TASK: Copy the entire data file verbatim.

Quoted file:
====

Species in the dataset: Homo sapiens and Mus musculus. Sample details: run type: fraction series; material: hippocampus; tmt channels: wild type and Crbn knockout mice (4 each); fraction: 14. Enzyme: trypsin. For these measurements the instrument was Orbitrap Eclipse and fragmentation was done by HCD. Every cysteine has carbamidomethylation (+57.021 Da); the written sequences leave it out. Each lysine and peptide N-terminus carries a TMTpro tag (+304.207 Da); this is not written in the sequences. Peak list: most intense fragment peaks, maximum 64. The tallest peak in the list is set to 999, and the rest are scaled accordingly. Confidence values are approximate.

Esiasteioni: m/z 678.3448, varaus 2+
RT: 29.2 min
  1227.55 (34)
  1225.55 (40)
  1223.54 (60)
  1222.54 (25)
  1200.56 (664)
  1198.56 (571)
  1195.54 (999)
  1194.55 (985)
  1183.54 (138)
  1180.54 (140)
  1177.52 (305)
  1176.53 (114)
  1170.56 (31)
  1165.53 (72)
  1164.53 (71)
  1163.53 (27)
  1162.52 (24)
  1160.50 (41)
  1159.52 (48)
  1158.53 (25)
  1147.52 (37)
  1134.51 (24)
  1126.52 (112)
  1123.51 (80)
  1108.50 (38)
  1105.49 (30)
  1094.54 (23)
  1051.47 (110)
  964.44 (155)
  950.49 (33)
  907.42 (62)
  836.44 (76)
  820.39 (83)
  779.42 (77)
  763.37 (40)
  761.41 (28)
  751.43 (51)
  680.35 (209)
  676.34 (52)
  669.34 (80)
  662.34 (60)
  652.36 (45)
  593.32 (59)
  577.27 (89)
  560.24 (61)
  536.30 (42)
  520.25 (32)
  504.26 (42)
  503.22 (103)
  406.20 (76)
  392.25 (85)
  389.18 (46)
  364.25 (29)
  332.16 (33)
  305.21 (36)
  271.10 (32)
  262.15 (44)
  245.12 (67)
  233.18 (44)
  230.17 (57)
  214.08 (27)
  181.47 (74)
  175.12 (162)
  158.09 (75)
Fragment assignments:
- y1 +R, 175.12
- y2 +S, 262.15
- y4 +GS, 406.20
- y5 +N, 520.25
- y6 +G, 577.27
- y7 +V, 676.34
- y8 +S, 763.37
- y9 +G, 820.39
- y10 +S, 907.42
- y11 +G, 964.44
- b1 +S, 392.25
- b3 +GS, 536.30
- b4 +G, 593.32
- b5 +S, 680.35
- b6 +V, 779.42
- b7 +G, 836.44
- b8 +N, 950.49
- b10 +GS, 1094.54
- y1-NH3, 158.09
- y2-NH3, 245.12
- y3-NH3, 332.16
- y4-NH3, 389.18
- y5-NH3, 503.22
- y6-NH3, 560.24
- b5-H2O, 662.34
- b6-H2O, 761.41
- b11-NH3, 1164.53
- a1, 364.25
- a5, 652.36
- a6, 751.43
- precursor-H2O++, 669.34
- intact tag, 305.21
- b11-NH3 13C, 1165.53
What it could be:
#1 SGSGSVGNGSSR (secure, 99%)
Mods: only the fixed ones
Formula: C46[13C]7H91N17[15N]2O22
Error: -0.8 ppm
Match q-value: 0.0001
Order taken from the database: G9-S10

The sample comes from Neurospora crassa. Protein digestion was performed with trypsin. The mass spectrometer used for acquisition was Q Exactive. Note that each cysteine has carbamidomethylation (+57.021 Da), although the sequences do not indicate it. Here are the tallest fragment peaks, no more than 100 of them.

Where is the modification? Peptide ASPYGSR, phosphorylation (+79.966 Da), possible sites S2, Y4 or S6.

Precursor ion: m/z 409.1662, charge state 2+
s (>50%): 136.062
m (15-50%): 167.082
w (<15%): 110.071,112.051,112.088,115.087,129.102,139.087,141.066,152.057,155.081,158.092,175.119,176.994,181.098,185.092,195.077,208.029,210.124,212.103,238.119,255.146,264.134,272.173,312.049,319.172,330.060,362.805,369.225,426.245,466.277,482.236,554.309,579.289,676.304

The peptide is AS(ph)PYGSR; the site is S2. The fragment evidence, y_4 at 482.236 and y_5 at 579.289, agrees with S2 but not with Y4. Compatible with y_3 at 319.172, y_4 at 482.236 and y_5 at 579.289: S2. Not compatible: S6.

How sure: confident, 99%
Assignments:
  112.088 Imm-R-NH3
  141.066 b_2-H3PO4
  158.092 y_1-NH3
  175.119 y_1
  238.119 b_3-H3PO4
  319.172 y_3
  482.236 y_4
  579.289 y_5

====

Species in the dataset: Homo sapiens and Mus musculus. Sample details: run type: fraction series; material: hippocampus; tmt channels: wild type and Crbn knockout mice (4 each); fraction: 14. Enzyme: trypsin. For these measurements the instrument was Orbitrap Eclipse and fragmentation was done by HCD. Every cysteine has carbamidomethylation (+57.021 Da); the written sequences leave it out. Each lysine and peptide N-terminus carries a TMTpro tag (+304.207 Da); this is not written in the sequences. Peak list: most intense fragment peaks, maximum 64. The tallest peak in the list is set to 999, and the rest are scaled accordingly. Confidence values are approximate.

Esiasteioni: m/z 678.3448, varaus 2+
RT: 29.2 min
  1227.55 (34)
  1225.55 (40)
  1223.54 (60)
  1222.54 (25)
  1200.56 (664)
  1198.56 (571)
  1195.54 (999)
  1194.55 (985)
  1183.54 (138)
  1180.54 (140)
  1177.52 (305)
  1176.53 (114)
  1170.56 (31)
  1165.53 (72)
  1164.53 (71)
  1163.53 (27)
  1162.52 (24)
  1160.50 (41)
  1159.52 (48)
  1158.53 (25)
  1147.52 (37)
  1134.51 (24)
  1126.52 (112)
  1123.51 (80)
  1108.50 (38)
  1105.49 (30)
  1094.54 (23)
  1051.47 (110)
  964.44 (155)
  950.49 (33)
  907.42 (62)
  836.44 (76)
  820.39 (83)
  779.42 (77)
  763.37 (40)
  761.41 (28)
  751.43 (51)
  680.35 (209)
  676.34 (52)
  669.34 (80)
  662.34 (60)
  652.36 (45)
  593.32 (59)
  577.27 (89)
  560.24 (61)
  536.30 (42)
  520.25 (32)
  504.26 (42)
  503.22 (103)
  406.20 (76)
  392.25 (85)
  389.18 (46)
  364.25 (29)
  332.16 (33)
  305.21 (36)
  271.10 (32)
  262.15 (44)
  245.12 (67)
  233.18 (44)
  230.17 (57)
  214.08 (27)
  181.47 (74)
  175.12 (162)
  158.09 (75)
Fragment assignments:
- y1 +R, 175.12
- y2 +S, 262.15
- y4 +GS, 406.20
- y5 +N, 520.25
- y6 +G, 577.27
- y7 +V, 676.34
- y8 +S, 763.37
- y9 +G, 820.39
- y10 +S, 907.42
- y11 +G, 964.44
- b1 +S, 392.25
- b3 +GS, 536.30
- b4 +G, 593.32
- b5 +S, 680.35
- b6 +V, 779.42
- b7 +G, 836.44
- b8 +N, 950.49
- b10 +GS, 1094.54
- y1-NH3, 158.09
- y2-NH3, 245.12
- y3-NH3, 332.16
- y4-NH3, 389.18
- y5-NH3, 503.22
- y6-NH3, 560.24
- b5-H2O, 662.34
- b6-H2O, 761.41
- b11-NH3, 1164.53
- a1, 364.25
- a5, 652.36
- a6, 751.43
- precursor-H2O++, 669.34
- intact tag, 305.21
- b11-NH3 13C, 1165.53
What it could be:
#1 SGSGSVGNGSSR (secure, 99%)
Mods: only the fixed ones
Formula: C46[13C]7H91N17[15N]2O22
Error: -0.8 ppm
Match q-value: 0.0001
Order taken from the database: G9-S10

The sample comes from Neurospora crassa. Protein digestion was performed with trypsin. The mass spectrometer used for acquisition was Q Exactive. Note that each cysteine has carbamidomethylation (+57.021 Da), although the sequences do not indicate it. Here are the tallest fragment peaks, no more than 100 of them.

Where is the modification? Peptide ASPYGSR, phosphorylation (+79.966 Da), possible sites S2, Y4 or S6.

Precursor ion: m/z 409.1662, charge state 2+
s (>50%): 136.062
m (15-50%): 167.082
w (<15%): 110.071,112.051,112.088,115.087,129.102,139.087,141.066,152.057,155.081,158.092,175.119,176.994,181.098,185.092,195.077,208.029,210.124,212.103,238.119,255.146,264.134,272.173,312.049,319.172,330.060,362.805,369.225,426.245,466.277,482.236,554.309,579.289,676.304

The peptide is AS(ph)PYGSR; the site is S2. The fragment evidence, y_4 at 482.236 and y_5 at 579.289, agrees with S2 but not with Y4. Compatible with y_3 at 319.172, y_4 at 482.236 and y_5 at 579.289: S2. Not compatible: S6.

How sure: confident, 99%
Assignments:
  112.088 Imm-R-NH3
  141.066 b_2-H3PO4
  158.092 y_1-NH3
  175.119 y_1
  238.119 b_3-H3PO4
  319.172 y_3
  482.236 y_4
  579.289 y_5